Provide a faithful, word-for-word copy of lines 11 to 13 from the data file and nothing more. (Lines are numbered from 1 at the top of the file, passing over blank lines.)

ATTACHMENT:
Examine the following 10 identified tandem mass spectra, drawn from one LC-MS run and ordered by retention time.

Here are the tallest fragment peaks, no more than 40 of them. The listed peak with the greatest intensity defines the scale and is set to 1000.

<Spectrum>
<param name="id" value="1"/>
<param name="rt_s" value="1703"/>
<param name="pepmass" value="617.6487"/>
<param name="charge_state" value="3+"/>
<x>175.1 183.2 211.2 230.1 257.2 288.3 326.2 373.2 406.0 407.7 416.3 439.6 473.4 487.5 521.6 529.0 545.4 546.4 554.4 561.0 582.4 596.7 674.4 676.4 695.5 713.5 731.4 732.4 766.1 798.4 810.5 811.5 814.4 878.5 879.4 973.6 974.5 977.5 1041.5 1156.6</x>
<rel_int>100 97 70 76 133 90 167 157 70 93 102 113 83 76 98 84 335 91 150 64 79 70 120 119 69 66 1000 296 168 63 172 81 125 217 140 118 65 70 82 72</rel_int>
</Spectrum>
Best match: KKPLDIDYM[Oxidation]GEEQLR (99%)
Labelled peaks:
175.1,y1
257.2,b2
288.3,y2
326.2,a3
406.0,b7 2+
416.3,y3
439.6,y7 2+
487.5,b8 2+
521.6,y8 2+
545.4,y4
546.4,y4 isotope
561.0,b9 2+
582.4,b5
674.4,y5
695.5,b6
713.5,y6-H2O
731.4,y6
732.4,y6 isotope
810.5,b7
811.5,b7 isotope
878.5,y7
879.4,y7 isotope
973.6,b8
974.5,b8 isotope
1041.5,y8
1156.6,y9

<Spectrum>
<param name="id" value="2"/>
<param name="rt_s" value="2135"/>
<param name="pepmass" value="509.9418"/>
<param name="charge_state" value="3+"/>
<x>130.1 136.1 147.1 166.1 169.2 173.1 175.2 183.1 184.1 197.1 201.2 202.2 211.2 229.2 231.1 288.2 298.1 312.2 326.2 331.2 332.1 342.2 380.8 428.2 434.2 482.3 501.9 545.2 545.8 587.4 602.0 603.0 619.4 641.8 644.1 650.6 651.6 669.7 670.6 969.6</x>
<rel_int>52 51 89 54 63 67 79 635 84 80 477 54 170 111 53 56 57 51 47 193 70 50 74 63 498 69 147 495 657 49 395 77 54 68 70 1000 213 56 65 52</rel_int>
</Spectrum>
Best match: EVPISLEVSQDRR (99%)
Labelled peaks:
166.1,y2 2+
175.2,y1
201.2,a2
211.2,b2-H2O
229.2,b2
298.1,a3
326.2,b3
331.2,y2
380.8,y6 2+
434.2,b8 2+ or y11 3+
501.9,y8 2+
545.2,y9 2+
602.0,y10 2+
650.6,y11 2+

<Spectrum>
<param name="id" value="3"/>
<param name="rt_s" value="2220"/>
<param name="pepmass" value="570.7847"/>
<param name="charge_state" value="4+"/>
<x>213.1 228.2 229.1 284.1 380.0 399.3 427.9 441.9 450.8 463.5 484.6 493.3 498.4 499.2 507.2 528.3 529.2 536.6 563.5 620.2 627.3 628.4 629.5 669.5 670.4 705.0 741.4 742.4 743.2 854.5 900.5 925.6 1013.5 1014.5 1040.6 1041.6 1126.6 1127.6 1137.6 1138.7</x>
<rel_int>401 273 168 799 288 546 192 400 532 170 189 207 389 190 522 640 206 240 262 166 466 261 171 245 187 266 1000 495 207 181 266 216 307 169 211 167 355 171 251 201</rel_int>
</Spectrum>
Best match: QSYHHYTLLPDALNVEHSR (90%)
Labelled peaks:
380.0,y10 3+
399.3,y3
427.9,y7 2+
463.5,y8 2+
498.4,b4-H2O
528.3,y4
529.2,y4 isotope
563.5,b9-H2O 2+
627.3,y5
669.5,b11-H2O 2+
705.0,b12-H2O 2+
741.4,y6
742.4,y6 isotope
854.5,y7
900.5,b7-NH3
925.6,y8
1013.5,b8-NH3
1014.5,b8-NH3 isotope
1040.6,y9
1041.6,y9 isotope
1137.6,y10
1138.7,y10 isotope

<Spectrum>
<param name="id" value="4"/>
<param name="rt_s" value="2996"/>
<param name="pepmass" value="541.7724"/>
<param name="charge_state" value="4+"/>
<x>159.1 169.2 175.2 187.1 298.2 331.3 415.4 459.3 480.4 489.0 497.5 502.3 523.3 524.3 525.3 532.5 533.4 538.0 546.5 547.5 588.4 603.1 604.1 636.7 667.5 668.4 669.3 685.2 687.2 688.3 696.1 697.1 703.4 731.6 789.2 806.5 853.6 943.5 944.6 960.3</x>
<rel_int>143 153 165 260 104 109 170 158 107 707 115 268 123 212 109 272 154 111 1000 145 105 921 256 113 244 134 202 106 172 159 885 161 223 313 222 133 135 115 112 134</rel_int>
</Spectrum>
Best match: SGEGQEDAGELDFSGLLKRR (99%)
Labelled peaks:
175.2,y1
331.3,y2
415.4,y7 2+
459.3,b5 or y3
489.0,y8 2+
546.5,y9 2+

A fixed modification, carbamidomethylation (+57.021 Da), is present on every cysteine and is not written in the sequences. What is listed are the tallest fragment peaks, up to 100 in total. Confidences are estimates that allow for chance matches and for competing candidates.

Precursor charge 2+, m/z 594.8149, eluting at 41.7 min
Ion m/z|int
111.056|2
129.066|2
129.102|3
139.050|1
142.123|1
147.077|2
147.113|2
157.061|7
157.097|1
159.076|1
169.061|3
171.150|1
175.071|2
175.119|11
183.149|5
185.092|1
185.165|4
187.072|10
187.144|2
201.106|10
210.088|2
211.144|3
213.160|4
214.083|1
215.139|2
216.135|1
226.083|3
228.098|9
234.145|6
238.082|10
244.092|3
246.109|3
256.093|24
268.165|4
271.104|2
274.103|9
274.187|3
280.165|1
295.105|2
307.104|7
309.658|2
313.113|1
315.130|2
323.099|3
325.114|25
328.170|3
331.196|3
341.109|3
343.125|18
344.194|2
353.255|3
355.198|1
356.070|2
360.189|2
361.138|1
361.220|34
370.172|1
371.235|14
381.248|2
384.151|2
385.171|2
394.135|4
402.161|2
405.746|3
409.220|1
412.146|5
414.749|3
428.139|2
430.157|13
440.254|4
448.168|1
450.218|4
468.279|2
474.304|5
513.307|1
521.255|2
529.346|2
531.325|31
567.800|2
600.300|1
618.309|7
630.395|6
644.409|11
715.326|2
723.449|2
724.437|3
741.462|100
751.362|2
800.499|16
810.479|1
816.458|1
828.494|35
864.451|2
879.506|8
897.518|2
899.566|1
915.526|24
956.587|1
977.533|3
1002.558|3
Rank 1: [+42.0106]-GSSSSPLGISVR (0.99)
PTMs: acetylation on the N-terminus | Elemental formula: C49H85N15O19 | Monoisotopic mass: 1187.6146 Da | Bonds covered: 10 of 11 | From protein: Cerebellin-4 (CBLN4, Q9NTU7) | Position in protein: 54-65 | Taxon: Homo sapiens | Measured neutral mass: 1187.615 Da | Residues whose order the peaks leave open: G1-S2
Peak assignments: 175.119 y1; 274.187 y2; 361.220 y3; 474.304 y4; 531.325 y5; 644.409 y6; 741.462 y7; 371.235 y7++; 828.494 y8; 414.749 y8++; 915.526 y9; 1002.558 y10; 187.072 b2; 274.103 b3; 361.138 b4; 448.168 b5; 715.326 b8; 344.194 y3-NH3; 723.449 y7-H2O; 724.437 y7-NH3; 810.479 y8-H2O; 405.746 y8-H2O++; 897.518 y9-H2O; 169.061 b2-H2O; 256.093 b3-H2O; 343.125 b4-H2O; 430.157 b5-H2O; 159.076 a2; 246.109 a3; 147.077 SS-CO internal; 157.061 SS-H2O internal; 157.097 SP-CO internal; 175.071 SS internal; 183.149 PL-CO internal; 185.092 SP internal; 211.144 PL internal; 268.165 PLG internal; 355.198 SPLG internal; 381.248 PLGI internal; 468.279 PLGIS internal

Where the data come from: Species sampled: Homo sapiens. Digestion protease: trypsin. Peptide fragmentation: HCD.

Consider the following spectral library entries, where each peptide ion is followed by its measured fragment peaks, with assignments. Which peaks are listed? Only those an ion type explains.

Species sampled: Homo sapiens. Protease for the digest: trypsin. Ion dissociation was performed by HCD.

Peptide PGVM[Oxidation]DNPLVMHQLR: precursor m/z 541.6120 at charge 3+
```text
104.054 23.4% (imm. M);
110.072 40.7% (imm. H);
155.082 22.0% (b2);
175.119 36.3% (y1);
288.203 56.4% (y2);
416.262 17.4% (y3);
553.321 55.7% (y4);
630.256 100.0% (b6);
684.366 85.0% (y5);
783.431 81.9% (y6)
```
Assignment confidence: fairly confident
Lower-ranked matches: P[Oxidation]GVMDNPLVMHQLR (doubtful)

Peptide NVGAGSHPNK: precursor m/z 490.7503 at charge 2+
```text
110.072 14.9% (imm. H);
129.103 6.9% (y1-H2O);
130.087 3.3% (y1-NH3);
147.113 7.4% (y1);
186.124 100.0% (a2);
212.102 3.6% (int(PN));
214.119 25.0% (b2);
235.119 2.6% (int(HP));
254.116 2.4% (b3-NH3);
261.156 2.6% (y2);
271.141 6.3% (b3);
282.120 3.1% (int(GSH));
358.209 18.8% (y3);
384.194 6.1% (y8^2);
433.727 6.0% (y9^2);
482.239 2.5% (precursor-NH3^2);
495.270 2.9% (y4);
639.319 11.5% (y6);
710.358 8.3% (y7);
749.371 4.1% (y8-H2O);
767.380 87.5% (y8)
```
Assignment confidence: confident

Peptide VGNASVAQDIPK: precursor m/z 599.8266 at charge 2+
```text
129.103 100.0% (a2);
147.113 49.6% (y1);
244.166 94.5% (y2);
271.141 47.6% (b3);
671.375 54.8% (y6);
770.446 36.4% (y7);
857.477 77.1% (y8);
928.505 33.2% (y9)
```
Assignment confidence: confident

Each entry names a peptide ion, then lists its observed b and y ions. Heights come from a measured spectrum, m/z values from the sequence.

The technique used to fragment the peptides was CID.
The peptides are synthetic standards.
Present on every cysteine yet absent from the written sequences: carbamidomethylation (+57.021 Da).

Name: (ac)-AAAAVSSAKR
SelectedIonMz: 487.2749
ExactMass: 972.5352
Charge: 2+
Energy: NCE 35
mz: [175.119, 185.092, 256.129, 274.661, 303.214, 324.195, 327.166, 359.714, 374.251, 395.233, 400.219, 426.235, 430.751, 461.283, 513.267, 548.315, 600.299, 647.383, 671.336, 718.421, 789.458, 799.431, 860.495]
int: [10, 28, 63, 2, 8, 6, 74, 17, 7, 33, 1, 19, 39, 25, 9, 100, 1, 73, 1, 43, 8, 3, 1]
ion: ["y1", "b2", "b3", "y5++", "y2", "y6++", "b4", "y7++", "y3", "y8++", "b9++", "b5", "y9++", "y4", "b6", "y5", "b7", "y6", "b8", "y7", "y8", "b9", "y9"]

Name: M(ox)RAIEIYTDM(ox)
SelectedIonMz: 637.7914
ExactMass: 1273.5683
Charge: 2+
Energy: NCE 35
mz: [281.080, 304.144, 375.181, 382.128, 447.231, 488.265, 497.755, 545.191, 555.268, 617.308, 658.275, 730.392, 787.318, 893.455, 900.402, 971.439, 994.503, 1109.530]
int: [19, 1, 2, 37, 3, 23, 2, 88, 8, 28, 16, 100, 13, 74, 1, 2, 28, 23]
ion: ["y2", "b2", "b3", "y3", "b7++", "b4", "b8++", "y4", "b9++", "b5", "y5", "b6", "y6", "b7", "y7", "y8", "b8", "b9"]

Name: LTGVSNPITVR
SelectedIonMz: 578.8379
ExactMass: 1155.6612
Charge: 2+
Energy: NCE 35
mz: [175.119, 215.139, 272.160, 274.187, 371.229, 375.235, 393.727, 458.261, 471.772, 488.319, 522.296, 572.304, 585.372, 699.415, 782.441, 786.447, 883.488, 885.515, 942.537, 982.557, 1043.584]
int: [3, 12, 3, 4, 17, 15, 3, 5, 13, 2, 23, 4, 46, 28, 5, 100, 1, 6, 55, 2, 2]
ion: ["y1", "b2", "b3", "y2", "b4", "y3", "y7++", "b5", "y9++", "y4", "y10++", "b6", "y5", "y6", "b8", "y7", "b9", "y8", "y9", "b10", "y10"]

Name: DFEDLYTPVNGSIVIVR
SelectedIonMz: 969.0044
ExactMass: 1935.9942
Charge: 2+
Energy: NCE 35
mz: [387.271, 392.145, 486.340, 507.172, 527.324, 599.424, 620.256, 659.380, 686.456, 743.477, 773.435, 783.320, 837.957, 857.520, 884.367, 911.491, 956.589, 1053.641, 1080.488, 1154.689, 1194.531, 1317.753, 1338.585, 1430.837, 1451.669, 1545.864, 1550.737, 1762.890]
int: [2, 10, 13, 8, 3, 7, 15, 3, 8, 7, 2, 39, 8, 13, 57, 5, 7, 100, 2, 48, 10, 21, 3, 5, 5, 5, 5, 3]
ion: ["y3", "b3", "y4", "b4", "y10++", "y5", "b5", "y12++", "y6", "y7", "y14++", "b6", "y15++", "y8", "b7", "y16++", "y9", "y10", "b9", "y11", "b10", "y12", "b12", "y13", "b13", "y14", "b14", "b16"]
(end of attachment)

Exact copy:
Best match: KKPLDIDYM[Oxidation]GEEQLR (99%)
Labelled peaks:
175.1,y1